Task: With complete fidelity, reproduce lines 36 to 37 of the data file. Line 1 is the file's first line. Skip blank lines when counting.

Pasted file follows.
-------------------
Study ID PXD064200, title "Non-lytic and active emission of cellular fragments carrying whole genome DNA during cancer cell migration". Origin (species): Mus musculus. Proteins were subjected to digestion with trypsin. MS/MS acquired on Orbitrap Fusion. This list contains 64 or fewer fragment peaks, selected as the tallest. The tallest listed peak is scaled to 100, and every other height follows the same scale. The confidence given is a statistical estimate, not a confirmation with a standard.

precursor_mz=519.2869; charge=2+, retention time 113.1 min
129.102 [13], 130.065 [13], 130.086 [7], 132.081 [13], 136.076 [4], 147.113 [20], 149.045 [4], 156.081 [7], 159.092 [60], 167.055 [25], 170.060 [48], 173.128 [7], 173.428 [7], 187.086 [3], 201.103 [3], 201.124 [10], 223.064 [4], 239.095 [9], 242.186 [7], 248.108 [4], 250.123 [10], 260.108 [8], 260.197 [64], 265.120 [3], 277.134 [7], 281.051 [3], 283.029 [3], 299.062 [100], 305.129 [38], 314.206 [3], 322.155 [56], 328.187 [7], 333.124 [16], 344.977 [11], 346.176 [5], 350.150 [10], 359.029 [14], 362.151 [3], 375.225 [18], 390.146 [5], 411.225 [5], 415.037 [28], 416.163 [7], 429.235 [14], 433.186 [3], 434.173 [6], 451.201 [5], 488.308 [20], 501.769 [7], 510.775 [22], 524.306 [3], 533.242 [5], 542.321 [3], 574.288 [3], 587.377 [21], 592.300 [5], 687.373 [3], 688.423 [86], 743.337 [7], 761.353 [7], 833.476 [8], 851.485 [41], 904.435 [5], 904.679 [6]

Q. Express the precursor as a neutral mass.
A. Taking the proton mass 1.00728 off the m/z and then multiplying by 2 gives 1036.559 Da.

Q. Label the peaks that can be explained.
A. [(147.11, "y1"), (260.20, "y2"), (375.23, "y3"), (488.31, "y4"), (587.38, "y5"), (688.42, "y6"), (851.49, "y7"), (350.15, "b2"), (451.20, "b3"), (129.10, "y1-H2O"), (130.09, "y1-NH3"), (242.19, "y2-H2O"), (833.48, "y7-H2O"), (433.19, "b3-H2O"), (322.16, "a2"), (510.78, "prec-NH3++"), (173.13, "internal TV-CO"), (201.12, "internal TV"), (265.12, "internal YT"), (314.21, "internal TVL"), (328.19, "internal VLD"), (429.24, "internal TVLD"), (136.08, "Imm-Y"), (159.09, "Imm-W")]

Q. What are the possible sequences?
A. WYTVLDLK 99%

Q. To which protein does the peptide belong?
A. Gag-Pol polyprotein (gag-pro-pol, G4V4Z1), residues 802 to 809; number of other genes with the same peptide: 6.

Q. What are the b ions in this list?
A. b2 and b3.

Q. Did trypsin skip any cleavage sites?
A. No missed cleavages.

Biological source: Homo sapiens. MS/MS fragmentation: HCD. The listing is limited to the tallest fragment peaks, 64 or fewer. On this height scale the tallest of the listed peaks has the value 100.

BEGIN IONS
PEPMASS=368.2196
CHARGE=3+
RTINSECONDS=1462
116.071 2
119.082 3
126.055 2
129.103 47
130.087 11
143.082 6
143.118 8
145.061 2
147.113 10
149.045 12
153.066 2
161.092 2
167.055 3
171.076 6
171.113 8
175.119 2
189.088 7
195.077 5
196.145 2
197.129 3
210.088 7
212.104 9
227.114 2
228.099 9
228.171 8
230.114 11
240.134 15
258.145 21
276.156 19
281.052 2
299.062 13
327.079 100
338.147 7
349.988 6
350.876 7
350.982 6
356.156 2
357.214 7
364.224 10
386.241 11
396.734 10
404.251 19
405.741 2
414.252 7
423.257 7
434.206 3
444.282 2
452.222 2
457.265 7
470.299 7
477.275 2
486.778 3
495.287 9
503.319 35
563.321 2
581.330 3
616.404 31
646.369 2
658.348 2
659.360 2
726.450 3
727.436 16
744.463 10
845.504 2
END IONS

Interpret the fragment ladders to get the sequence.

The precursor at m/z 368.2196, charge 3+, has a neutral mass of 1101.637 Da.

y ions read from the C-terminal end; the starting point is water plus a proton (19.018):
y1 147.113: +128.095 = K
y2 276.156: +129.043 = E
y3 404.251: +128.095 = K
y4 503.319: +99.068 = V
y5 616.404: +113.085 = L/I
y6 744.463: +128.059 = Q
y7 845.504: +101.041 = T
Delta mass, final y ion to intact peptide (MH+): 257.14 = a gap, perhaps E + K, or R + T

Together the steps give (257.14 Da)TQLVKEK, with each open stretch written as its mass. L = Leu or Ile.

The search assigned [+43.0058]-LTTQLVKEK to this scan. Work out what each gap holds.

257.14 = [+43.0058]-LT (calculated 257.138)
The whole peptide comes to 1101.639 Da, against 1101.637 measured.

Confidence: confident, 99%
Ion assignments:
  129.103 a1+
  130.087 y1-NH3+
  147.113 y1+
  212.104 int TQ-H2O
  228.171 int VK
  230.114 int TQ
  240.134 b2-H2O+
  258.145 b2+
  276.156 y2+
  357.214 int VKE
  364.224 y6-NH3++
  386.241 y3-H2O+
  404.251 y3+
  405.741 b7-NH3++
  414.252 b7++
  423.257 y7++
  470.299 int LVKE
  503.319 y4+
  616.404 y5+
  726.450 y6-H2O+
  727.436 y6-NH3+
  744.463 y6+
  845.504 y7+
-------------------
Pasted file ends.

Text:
175.119 2
189.088 7